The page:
The Matinee ’22 v. 035 is a very special edition. For starters, each of the nine songs are either from a woman singer-songwriter or a female-fronted band. Second, nine different countries are represented (actually 11 since two artists are multinational). It’s like we’re having our own little Eurovision, and one of the artists will be participating in the mega-music competition.

If you’re in the mood to judge more music, there is always the Songs of March 2022 playlist on SoundCloud and Spotify.


Lucy Kruger & The Lost Boys – “Autobiography of an Evening” (Berlin, Germany via Johannesburg & Cape Town, South Africa)

RIYL: Emma Ruth Rundle, Chelsea Wolfe, Nick Cave and The Bad Seeds

In Lucy Kruger & The Lost Boys‘ near-decade as a band, they’ve turned melancholy into a stark and spine-tingling affair. They are a more melodic Nick Cave and The Bad Seeds, but equally as gripping as indicated by recent singles, “Play” and “Amsterdam”. That is until now, as the Berlin-based collective deliver arguably their bleakest and most tantalizing number on “Autobiography of an Evening”.

This song is deliciously devouring and wonderfully foreboding with the drums trembling and the electric guitar ringing with sinister effect. Kruger’s voice is both calm yet ominous, and she sounds like she is about to enter a life where night exists for eternity. That she is the sacrifice so that another person can feel power and liberation.

“The smallest hurricane
Has slipped between my lungs
Won’t you help me get it out
With a blade a breath a tongue
Let’s suck all the light
From the core of the night”

Simply awesome from one of the most underappreciated bands on the planet. From a band that to us is one of the best around today.

In addition to Kruger (vocals, guitar), the band includes Liú Mottes (guitar), Andreas Miranda (bass), and Martin Perret (drums, percussion and electronic production). Their new album, Teen Tapes (for performing your own stunts), will be released on June 4th via German Unique Records and Polish Schubert Music Europe. Pre-order it on Bandcamp.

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Jenny Berkel – “Kaleidoscope” (Ontario, Canada)

RIYL: Reb Fountain, Sandy Denny, Cowboy Junkies

The release of Jenny Berkel‘s third record, These Are The Sounds Left from Leaving, is a long time coming. Berkel’s sophomore record, Pale Moon Kid, was released almost six years ago, and it gained a lot of attention. Her songwriting truly stood out, as Berkel could effortlessly transplanted listeners into her songs. Since then, she’s become even more of a wordsmith, releasing poetry and other literature as well as creating some incredible music.

On “Kaleidoscope”, the latest single from These Are The Sounds Left from Leaving, Jenny Berkel’s music is as captivating as ever. Starting with just gently strummed acoustic guitar, Berkel’s voice paints a picture of a night drive through America. It’s a reflection on how easily people are sold lies, and how language loses its meaning when fiction becomes accepted. Musically, the single is a true stunner. Berkel’s vocal range is impressive on “Kaleidoscope”. At times her voice is deep, and others it soars above the track. Underneath lies some gorgeous strings, which are provided by Colin Nealis, who’s worked with Andy Shauf and The Deep Dark Woods recently.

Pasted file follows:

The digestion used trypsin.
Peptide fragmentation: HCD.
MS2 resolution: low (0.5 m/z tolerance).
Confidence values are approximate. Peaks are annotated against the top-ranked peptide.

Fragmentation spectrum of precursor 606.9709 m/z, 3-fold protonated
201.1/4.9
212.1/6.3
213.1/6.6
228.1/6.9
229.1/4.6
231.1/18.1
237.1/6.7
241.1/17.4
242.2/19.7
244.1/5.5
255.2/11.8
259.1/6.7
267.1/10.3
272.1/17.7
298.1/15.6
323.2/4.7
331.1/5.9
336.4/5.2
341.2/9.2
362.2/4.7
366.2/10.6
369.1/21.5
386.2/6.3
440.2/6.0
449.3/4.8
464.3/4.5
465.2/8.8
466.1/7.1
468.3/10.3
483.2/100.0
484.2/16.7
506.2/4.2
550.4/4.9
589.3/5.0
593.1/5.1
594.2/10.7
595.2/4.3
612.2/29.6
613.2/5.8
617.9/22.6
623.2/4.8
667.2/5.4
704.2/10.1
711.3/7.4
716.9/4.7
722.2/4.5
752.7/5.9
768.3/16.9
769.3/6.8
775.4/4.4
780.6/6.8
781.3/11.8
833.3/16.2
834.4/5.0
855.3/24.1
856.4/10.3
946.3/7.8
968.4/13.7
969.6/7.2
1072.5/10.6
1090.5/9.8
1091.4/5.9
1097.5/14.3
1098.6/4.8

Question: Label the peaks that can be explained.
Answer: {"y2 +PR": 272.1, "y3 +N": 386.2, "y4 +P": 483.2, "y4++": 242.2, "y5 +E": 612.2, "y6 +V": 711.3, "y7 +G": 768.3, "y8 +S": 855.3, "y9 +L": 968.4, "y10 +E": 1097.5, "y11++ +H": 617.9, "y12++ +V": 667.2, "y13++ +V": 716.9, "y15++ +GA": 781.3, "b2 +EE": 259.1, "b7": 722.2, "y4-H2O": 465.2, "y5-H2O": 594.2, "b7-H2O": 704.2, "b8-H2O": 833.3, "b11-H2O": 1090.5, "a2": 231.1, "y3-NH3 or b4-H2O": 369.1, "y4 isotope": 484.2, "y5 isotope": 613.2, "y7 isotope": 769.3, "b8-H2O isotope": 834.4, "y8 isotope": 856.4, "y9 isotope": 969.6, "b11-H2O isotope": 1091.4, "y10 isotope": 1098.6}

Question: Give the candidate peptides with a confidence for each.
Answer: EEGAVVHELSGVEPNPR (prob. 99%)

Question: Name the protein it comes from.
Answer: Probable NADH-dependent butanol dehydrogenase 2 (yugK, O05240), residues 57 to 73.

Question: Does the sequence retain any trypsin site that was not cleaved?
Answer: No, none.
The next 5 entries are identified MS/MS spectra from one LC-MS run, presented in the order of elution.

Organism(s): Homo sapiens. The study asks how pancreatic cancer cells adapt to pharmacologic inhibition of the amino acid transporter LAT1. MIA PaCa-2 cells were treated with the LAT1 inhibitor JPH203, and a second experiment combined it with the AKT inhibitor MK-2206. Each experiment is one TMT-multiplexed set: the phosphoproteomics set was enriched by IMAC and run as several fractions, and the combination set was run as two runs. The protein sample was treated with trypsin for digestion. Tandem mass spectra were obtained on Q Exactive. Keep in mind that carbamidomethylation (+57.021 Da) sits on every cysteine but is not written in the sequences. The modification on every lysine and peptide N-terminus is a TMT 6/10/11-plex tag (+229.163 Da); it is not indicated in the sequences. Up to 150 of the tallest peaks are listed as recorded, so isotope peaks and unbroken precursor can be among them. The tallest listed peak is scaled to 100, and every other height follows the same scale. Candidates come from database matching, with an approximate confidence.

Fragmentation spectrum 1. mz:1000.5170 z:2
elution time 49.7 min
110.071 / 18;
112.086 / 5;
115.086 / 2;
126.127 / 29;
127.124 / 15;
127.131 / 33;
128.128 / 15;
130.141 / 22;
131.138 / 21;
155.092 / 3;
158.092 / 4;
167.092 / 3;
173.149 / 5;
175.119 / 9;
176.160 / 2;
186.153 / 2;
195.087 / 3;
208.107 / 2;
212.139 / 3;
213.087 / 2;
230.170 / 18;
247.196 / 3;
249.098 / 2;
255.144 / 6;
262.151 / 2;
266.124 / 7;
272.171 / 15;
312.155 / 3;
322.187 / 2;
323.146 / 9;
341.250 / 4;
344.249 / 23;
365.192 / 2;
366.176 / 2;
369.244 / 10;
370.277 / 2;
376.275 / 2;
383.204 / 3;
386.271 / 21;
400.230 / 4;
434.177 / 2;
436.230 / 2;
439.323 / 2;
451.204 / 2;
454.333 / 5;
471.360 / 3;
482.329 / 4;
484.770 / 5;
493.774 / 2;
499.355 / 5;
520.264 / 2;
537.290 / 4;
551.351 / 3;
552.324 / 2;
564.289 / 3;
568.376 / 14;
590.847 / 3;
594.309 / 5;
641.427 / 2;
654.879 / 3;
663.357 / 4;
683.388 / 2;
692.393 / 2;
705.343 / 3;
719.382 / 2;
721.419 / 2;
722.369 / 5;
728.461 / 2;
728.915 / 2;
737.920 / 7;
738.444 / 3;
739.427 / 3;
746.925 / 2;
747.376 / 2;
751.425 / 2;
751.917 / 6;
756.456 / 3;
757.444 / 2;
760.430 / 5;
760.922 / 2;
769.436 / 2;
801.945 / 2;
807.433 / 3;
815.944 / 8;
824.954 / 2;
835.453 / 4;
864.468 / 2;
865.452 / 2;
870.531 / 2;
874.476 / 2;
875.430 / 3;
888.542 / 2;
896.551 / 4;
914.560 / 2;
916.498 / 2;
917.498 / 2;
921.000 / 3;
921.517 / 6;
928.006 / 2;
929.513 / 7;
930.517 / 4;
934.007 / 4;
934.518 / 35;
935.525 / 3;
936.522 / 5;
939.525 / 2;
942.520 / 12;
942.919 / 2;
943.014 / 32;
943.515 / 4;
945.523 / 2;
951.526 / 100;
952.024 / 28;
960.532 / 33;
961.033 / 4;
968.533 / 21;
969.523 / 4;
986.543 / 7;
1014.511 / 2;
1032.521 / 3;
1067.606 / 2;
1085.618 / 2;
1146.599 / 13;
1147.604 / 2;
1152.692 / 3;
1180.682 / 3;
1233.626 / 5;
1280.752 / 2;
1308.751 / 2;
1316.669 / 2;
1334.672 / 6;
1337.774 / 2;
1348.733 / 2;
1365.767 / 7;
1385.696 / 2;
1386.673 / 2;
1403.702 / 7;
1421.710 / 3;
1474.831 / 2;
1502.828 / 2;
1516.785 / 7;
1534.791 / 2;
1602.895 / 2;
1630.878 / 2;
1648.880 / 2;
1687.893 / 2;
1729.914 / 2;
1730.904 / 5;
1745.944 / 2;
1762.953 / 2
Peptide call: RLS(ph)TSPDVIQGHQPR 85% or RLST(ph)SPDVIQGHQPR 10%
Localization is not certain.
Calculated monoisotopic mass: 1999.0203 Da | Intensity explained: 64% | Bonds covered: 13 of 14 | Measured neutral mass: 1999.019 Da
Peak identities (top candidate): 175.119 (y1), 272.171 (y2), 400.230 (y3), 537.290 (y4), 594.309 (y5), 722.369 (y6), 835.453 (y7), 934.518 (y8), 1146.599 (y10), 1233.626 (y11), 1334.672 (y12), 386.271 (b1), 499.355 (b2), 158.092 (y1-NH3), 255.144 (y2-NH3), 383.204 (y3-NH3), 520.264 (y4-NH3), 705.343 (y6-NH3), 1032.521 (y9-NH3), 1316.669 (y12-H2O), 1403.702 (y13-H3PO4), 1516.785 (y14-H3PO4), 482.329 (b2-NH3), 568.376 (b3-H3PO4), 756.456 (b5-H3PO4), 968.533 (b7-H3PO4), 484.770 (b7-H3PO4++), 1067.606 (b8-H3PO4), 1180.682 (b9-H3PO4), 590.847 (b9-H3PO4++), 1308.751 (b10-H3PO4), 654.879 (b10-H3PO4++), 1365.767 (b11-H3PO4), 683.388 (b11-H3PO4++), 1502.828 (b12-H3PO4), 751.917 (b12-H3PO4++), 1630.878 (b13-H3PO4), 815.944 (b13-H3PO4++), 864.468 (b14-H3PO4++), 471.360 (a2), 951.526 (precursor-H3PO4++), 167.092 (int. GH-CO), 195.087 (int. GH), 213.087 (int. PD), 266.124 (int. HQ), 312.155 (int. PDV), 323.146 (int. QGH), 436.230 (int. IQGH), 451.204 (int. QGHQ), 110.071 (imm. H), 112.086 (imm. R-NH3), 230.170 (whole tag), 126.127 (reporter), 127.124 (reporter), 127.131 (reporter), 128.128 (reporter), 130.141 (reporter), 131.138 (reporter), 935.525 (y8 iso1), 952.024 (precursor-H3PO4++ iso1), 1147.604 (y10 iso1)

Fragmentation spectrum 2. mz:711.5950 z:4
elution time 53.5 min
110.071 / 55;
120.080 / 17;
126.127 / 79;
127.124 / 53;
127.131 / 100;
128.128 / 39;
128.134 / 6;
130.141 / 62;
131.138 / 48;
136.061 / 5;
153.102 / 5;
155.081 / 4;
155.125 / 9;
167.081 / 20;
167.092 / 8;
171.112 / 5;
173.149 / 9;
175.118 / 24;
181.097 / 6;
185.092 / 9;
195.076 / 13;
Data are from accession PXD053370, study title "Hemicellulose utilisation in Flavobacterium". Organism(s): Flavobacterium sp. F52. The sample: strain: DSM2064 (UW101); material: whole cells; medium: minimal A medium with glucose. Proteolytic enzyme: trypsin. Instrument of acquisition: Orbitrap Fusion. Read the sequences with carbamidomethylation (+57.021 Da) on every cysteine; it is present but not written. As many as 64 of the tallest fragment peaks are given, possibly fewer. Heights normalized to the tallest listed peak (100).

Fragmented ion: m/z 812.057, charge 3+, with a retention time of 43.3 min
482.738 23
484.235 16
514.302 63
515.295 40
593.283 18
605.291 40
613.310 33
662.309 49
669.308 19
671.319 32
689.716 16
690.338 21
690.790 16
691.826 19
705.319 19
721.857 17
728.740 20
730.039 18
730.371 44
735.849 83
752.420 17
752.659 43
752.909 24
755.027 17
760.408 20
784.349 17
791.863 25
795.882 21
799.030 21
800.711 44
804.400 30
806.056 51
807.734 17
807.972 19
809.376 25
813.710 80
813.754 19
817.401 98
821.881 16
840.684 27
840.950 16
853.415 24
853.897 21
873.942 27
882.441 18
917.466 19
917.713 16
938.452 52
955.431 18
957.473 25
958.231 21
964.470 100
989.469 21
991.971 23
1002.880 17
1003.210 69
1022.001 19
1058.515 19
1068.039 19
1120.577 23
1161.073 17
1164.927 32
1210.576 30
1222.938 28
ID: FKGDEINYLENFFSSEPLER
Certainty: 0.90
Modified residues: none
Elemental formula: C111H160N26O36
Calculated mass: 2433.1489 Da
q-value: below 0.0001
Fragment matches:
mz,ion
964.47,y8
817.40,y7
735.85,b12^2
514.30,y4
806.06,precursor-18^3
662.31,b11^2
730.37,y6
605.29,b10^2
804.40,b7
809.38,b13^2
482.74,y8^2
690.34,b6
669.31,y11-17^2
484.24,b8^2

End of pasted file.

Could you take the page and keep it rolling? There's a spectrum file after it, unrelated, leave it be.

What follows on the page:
Pre-orders for Berkel’s forthcoming new album, These Are the Sounds Left from Leaving, are available at these links and directly on Bandcamp. It will be released on April 8th via Outside Music.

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Kindsight – “Queen of Cowboys” (Copenhagen, Denmark)

RIYL: Camera Obscura, Sixpence None the Richer, Hater

If the calendar read March 1992 or even 2002, Kindsight would probably be every other person’s favorite band. With songs like “Don’t You Grow Up”, “Sun Is Always in My Eyes”, and “Hi Life”, their music would have been on movie soundtracks, such as Empire Records, She’s All That, and Cruel Intentions. Maybe this generation will have its own renaissance of coming-of-age films, so that this great little Danish band can reach a broader audience. In the meantime, they’re darlings of the Scandinavian indie sphere with their diverse and unpredictable sound, but they should pique more ears with “Queen of Cowboys”.

With its bubbly twee notes and catchy, jangly guitar riffs, memories of Camera Obscura and Sixpence None the Richer in their prime will stream through older music fans’ minds. For younger listeners, they’ll get to understand why the music of ’90s was considered to be more than just entertaining but symbols of millions of disenfranchised younger people. The alluring qualities of “Queen of Cowboy” represent the hopes and dreams while the angst-inflicted vocal and lyrics of Nina Hyldgaard Rasmussen reflect those same dreams being quickly dashed. On this tune, Rasmussen tells the story of a woman trying to make ends meet through nondescript means. She is, however, still royalty.